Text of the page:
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5

So both of your scenarios rely on the attacker having root access to the phone. In security, it's generally considered that once an attacker has root access, it's game over. That said, there are still interesting things to be said about your question. You asked: Is there a situation where the secure element does offer a clear security benefit to this ...


6

You aren't hacked. Well, not by this link anyway. I opened the link you provided on a cloud instance and proxied the connection through Burp Suite so I could track exactly what happened with the redirects. Turns out it is a grabify.link link. Grabify offers url shortening and provides some level of detailed information about who follows the link. This ...


3

Phone Hacked... he asked me how my city is (he knows the name) and he knows my cable provider. Does anyone know how serious this is and if I should be worried? I'm pretty sure your phone was not hacked. Such information are easily to obtain by simply having your IP address. And by connecting to a link controlled by somebody you make your IP address ...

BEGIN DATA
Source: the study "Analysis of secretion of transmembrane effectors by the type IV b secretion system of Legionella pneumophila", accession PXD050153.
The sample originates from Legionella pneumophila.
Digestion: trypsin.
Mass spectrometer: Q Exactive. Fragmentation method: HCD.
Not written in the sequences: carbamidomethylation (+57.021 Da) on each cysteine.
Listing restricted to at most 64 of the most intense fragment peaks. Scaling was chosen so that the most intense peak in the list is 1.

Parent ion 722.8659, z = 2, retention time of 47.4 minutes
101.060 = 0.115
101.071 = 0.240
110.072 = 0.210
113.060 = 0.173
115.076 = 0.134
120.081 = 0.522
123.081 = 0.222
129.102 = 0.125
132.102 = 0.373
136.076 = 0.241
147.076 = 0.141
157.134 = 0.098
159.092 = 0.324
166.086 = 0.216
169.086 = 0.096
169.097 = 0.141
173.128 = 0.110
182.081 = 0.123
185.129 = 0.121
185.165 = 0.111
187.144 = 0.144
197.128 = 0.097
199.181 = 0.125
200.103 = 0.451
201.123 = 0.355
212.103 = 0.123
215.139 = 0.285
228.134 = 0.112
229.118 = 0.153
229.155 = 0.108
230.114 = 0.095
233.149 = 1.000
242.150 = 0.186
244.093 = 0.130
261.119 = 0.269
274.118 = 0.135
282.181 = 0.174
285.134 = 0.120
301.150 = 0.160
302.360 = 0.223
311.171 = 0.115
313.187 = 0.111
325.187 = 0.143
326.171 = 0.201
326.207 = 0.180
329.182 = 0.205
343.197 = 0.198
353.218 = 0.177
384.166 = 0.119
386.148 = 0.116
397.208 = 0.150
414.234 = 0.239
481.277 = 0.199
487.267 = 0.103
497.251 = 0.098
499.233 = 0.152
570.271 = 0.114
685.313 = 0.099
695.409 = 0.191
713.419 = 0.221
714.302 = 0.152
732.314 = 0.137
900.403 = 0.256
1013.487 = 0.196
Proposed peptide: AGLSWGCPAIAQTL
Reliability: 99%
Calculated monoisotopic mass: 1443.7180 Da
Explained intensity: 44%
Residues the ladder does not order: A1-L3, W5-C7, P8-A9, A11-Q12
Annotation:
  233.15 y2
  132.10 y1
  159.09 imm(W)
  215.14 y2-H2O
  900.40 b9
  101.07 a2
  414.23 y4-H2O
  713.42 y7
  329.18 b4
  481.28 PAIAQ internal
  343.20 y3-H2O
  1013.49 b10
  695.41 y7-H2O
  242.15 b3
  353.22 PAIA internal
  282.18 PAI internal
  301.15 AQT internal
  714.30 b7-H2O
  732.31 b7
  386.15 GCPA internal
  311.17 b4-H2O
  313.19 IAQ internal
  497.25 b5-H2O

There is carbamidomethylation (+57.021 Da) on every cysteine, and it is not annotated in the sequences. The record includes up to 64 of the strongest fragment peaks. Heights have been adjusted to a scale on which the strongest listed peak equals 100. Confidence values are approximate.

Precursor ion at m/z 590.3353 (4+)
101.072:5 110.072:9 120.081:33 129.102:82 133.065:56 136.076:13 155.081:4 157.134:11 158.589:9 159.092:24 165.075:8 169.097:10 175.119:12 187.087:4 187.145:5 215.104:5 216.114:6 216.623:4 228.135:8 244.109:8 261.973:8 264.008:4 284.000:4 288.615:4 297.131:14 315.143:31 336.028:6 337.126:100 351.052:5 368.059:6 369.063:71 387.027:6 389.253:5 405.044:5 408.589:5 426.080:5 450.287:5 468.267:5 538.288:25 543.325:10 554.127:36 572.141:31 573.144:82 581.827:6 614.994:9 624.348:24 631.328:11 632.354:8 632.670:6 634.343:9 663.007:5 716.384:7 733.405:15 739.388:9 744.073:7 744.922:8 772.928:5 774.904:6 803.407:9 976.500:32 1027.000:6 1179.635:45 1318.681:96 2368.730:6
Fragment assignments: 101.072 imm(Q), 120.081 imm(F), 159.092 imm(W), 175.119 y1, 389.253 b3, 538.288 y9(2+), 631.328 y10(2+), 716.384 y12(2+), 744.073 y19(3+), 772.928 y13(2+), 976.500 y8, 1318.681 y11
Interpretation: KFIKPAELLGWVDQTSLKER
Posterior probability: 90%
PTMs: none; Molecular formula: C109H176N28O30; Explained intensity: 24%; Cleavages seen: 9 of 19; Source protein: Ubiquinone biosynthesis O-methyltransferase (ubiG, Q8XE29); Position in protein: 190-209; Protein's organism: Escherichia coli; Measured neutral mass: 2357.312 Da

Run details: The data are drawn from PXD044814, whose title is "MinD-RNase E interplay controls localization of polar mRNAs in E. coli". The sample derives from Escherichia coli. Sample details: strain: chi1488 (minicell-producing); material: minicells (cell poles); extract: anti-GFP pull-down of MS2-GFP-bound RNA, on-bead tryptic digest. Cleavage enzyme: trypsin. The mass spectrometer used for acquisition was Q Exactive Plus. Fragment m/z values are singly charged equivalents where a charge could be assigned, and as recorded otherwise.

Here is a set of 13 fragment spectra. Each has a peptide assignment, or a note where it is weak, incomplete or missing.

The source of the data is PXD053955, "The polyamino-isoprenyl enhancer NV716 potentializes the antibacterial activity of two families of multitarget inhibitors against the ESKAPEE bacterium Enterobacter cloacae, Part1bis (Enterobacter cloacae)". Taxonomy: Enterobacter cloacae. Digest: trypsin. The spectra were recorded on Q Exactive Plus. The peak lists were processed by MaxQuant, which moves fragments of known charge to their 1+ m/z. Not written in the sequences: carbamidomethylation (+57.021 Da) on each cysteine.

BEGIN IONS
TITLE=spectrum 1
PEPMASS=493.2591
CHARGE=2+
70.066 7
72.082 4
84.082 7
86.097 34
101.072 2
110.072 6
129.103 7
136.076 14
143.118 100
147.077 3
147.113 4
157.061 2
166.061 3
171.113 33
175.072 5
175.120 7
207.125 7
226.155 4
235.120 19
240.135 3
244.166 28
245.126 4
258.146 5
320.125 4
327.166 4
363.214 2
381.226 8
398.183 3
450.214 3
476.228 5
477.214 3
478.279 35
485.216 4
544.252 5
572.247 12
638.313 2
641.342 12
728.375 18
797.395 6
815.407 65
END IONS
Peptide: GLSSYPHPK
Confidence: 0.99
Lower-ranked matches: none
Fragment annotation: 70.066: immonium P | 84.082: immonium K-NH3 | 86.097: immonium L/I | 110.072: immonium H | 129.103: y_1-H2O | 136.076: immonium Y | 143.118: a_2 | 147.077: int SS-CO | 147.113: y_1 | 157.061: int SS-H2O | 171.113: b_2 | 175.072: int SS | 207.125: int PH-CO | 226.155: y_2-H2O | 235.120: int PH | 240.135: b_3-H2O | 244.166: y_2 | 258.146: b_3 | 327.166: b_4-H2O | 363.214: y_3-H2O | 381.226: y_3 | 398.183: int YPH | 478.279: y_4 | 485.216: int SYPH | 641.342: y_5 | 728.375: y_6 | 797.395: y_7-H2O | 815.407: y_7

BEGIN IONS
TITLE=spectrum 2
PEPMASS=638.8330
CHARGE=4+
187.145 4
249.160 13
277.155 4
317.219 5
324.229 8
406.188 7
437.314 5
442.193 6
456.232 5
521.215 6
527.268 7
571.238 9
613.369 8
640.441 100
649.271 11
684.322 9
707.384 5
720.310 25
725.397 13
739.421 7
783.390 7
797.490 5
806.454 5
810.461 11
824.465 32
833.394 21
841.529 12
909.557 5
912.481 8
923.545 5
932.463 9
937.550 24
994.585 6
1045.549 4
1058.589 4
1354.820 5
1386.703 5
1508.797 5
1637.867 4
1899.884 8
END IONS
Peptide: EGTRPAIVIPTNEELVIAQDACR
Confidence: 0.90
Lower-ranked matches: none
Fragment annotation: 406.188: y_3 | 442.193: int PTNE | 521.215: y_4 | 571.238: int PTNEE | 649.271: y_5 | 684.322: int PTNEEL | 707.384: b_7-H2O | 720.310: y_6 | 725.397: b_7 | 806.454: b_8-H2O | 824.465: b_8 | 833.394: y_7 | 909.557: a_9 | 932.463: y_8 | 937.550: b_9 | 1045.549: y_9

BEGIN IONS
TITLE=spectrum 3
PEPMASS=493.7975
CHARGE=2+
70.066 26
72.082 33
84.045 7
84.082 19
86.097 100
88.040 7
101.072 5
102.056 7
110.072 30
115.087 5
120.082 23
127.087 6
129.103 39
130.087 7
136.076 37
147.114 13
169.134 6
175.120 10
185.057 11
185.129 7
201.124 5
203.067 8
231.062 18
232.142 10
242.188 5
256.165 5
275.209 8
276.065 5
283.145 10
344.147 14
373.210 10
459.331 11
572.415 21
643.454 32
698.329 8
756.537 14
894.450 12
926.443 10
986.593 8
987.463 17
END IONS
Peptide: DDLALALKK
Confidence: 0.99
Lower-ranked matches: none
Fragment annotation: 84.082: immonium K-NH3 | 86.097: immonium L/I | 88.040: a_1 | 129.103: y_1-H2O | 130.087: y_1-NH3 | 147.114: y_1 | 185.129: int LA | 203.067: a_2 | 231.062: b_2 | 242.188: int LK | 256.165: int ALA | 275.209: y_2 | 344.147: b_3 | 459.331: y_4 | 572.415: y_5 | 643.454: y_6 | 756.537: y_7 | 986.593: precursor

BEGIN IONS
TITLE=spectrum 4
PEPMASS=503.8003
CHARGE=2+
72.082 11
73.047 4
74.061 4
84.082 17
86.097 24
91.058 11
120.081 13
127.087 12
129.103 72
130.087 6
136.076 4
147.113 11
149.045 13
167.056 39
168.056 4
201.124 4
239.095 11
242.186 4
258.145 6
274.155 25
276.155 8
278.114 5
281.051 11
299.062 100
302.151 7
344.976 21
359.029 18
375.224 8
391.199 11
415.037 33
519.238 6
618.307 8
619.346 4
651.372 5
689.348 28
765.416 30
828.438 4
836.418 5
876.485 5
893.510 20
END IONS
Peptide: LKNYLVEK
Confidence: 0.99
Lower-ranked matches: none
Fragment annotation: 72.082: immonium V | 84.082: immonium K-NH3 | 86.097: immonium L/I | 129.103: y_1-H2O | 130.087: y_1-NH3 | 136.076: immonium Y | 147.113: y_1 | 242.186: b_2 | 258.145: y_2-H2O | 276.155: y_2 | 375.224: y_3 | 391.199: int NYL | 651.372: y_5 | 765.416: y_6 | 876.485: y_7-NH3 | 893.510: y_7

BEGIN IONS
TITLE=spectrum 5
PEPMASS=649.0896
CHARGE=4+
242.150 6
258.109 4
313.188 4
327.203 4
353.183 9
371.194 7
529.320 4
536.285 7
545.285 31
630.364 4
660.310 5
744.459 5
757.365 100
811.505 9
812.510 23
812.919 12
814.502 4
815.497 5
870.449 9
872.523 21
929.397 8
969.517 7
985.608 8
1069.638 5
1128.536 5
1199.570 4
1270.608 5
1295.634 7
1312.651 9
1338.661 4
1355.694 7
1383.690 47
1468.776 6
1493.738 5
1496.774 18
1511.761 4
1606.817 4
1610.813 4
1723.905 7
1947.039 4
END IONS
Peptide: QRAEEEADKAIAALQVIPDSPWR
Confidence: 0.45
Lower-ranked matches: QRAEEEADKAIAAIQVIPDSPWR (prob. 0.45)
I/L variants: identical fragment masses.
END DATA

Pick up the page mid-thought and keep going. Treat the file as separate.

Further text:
1

The attack vectors remain the same. The only difference is that mobile phones might provide an additional attack surface with other services reachable like Bluetooth and GSM/UMTS/GPRS/... Check public vulnerability databases for entries regarding WLAN or other network issues to determine the known attack surface of mobile devices. Once in a while there is ...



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